Jay Treaty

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John Jay

The Jay Treaty of 1795 (also known as Jay's Treaty or the Treaty of London), named after U.S. Supreme Court chief justice John Jay, was a treaty between the United States and Great Britain signed on November 19, 1794 that attempted to clear up some of the lingering problems of American separation from Great Britain following the American Revolutionary War.

After being reelected to his second term as president, George Washington decided to concentrate on foreign policy issues. The most pressing issues were with the British, and to deal with them Washington sent the Supreme Court Chief Justice to London to talk with the British leadership. The Americans had a number of issues they wanted dealt with:

  • Britain was still occupying a number of forts on U.S. territory in the Great Lakes region.
  • American merchants wanted compensation for goods and ships confiscated during the War of Independence.
  • Southerners wanted compensation for the slaves the British had taken from them during the revolution.
  • Merchants also wanted the British West Indies reopened to American trade.

Jay's negotiations with the British were not particularly successful. The British agreed to vacate the western forts, and to compensate American ship owners. In compensation, the British got most-favoured-nation trading status from the Americans. The British refused to give any more compensation, however, unless the United States provided compensation for the vast amounts of Loyalist property seized after the revolution. The British also refused to allow trade between the U.S. and the Caribbean.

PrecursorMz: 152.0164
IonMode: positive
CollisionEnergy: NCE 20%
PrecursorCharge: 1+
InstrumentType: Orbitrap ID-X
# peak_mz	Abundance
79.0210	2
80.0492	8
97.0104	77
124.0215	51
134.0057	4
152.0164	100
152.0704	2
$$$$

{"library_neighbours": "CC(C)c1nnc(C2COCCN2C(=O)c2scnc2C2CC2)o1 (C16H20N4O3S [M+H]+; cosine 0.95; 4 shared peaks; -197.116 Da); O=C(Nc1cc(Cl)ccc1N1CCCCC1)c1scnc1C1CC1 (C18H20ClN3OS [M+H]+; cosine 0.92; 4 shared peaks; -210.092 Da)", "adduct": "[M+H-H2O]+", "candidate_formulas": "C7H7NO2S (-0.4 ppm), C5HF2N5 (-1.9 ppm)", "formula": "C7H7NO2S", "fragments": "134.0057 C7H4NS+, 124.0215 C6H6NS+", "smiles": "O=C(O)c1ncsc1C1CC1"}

However the treaty failed to deal with two other issues between the nations, the impressment of sailors and the debts owed by way of compensation to Loyalists. In effect, however, it was not so much implemented as set in motion and never completed. It was ultimately overtaken by the Treaty of Ghent after the War of 1812.

The treaty was submitted to the United States Senate for ratification on June 8, 1795. The Senate passed a resolution on June 24 advising the president to amend the treaty by suspending the 12th article, which concerned trade between the U.S. and the West Indies. On August 14, the Senate ratified the treaty with the condition that the treaty contain specific language regarding the June 24th resolution. The treaty was ratified by Great Britain on October 28, 1795. Ratifications were exchanged in London on October 28, 1795 and proclaimed on February 29, 1796.

Many Americans were very displeased with this settlement, and there were public protests against Jay and his treaty. Alexander Hamilton, however, convinced Washington it was the best treaty that could be expected, and Washington agreed to sign it. This action caused Thomas Jefferson, who was inclined to favor France over England in international diplomacy, to start forming an active and open opposition group to Hamilton and his Anglophile associates. Jefferson's group began to call themselves "Republicans," later known as the Democratic-Republican Party.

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